Sean Parker: Facebook Hacks Vulnerability in Human Psychology

Facebook's founders knew they were creating something addictive that exploited "a vulnerability in human psychology" from the outset, according to the company's founding president Sean Parker.

Parker, whose stake in Facebook made him a billionaire, criticized the social networking giant at an Axios event in Philadelphia this week. Now the founder and chair of the Parker Institute for Cancer Immunotherapy, Parker was there to speak about advances in cancer therapies. However, he took the time to provide some insight into the early thinking at Facebook at a time when social media companies face intense scrutiny from lawmakers over their power and influence.

Parker described how in the early days of Facebook people would tell him they weren't on social media because they valued their real-life interactions.

"And I would say, 'OK. You know, you will be,'" he said.

"I don't know if I really understood the consequences of what I was saying," he added, pointing to "unintended consequences" that arise when a network grows to have more than 2 billion users.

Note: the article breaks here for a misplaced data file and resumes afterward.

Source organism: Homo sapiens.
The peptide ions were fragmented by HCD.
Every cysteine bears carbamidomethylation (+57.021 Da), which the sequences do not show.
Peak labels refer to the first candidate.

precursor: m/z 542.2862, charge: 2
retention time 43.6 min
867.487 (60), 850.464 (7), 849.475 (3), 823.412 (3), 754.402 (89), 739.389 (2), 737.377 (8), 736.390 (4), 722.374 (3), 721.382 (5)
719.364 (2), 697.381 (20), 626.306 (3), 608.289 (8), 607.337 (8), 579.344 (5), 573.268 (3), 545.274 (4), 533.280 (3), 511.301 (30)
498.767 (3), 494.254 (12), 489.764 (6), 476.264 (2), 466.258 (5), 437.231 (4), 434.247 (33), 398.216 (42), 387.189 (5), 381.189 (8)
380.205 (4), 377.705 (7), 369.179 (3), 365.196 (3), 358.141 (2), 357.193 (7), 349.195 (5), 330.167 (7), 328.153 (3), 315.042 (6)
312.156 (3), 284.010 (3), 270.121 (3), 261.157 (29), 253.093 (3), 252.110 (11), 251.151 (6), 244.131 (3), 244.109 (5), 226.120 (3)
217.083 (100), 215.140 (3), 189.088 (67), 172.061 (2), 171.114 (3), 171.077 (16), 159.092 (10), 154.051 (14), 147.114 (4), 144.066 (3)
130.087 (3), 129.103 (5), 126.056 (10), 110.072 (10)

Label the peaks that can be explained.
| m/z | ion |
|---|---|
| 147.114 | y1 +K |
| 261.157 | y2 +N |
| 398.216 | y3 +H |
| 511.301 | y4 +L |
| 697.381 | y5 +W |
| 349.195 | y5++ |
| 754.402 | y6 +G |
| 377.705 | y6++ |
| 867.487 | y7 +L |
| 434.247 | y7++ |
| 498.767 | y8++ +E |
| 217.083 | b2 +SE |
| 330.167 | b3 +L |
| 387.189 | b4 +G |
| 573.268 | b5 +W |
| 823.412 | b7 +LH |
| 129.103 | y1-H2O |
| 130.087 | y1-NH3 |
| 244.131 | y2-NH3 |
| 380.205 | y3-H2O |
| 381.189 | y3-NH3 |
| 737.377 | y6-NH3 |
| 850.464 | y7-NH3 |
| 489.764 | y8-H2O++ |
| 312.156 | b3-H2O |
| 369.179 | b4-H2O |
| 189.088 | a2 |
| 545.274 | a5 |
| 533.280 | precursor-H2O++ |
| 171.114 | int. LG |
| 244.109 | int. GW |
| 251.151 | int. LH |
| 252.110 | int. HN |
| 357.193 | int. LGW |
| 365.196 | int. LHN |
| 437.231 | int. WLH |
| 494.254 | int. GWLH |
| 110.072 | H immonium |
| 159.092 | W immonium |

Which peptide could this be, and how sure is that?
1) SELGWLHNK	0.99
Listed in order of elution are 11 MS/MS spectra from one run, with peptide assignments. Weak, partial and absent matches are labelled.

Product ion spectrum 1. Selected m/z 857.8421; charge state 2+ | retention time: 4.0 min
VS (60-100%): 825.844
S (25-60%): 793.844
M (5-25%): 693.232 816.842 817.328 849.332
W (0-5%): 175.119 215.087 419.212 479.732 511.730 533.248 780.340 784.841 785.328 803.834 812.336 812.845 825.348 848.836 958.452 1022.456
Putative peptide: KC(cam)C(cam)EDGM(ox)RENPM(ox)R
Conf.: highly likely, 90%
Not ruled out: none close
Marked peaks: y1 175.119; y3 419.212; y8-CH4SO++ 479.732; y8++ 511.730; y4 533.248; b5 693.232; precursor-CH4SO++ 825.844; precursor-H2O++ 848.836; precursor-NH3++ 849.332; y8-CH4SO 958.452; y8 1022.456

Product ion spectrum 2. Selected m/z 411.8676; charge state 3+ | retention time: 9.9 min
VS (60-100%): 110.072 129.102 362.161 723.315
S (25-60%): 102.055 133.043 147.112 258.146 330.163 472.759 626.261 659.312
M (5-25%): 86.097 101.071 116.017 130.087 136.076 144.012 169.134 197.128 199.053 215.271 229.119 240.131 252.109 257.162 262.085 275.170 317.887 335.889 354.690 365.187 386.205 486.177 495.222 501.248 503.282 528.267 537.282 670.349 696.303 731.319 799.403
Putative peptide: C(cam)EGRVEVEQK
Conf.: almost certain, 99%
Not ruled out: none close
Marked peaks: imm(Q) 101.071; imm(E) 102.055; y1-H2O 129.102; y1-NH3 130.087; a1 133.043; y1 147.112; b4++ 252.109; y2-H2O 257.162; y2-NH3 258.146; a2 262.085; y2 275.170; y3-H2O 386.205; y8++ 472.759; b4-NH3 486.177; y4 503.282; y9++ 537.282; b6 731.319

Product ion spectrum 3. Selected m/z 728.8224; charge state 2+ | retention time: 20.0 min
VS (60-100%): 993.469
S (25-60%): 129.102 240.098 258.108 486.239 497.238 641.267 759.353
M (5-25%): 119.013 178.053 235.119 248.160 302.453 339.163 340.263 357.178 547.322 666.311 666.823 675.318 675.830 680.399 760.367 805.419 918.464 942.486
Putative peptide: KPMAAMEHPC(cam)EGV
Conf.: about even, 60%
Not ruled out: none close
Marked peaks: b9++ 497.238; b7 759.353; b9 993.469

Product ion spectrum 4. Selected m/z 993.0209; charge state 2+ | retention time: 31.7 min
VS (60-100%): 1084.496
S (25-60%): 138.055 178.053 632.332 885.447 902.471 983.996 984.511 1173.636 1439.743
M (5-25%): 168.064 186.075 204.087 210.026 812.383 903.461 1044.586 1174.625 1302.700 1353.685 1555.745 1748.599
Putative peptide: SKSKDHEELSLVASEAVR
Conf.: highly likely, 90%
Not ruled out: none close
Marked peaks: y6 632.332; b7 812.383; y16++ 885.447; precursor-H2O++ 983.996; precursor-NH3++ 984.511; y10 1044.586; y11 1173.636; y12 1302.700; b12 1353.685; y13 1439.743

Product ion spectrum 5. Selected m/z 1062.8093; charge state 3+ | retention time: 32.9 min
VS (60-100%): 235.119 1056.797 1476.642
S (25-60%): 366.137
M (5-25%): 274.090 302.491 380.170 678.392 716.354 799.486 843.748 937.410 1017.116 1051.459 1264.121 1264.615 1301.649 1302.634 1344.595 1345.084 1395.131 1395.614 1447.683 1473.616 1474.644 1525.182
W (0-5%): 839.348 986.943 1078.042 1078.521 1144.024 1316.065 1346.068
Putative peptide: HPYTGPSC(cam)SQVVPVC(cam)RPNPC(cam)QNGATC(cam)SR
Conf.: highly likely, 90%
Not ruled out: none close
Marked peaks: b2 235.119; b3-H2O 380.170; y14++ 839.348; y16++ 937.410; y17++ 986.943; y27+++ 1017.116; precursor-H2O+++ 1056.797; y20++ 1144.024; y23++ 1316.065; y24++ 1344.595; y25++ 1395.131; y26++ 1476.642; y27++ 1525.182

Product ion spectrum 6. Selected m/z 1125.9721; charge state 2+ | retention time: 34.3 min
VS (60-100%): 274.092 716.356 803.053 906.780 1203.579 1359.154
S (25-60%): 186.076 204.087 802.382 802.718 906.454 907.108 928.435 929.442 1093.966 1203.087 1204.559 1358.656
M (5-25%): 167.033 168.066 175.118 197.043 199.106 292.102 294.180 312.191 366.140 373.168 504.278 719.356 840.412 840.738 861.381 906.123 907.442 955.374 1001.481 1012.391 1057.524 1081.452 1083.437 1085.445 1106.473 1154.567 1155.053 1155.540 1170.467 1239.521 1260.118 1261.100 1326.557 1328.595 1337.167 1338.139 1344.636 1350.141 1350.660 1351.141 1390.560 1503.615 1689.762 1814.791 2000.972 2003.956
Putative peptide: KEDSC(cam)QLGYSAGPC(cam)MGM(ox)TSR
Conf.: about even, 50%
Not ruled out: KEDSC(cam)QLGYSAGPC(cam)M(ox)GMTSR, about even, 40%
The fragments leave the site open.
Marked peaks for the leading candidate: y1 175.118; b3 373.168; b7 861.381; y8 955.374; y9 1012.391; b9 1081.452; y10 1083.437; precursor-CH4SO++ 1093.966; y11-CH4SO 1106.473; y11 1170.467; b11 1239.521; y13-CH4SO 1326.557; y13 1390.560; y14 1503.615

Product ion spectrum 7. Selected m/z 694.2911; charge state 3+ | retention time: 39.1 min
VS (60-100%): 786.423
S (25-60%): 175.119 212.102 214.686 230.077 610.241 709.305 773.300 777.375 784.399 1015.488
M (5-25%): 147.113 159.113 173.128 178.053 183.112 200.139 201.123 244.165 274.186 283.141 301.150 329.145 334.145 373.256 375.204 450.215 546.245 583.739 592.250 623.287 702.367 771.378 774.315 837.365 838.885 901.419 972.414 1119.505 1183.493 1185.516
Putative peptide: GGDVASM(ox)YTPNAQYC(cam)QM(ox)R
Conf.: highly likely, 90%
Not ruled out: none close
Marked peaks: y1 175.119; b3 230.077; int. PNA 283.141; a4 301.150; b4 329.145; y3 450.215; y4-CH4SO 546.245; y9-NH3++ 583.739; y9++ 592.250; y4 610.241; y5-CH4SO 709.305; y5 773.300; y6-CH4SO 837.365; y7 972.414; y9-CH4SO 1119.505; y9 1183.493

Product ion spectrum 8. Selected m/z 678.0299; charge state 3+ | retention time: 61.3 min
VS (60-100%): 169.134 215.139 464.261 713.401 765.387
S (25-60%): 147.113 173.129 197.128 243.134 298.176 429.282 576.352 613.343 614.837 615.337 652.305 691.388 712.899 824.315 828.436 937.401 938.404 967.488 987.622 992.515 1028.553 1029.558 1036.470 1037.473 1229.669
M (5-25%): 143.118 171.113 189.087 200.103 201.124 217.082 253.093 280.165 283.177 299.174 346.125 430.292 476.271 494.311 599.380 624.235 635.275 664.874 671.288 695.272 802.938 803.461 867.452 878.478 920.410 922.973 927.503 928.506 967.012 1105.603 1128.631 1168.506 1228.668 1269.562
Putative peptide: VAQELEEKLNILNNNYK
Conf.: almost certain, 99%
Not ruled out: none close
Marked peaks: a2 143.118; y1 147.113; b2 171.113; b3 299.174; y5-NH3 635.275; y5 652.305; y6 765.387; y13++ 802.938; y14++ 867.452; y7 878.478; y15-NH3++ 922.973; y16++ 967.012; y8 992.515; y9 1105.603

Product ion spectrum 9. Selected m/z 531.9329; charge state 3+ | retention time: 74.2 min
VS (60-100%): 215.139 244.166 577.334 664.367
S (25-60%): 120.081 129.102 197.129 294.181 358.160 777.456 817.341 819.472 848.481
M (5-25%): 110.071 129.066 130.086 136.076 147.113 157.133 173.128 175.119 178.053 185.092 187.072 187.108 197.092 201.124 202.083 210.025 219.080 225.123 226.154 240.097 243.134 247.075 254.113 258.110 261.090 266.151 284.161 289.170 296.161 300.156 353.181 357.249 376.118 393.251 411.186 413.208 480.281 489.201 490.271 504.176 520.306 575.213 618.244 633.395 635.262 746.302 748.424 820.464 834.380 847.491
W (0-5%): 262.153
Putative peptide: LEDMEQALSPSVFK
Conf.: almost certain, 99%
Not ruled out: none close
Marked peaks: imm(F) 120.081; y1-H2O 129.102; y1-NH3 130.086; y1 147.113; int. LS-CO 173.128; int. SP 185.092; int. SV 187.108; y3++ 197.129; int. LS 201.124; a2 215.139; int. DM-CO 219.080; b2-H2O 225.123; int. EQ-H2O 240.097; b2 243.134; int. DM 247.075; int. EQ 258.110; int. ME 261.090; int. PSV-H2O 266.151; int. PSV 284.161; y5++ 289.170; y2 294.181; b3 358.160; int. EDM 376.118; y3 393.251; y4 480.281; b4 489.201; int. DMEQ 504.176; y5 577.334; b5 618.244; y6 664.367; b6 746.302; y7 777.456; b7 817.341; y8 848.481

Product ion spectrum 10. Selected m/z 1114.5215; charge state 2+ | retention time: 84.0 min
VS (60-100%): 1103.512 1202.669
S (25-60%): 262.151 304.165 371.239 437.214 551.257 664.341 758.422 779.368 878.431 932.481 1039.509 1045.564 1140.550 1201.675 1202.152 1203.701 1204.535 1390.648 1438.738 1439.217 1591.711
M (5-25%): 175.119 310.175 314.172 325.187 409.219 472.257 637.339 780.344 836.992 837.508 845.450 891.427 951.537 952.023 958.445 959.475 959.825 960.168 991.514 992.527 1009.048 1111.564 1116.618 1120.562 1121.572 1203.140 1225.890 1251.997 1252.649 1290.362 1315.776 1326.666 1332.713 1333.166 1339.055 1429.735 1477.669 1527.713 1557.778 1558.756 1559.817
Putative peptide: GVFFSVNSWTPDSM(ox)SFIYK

"It literally changes your relationship with society, with each other. It probably interferes with productivity in weird ways. God only knows what it's doing to our children's brains," he said.

He explained that when Facebook was being developed the objective was: "How do we consume as much of your time and conscious attention as possible?" It was this this mindset that led to the creation of features such as the "like" button that would give users "a little dopamine hit" to encourage them to upload more content.

"It's a social-validation feedback loop... exactly the kind of thing that a hacker like myself would come up with, because you're exploiting a vulnerability in human psychology."

Parker, who previously founded the file-sharing site Napster, joined the Facebook team in 2004 five months after the site had launched as a...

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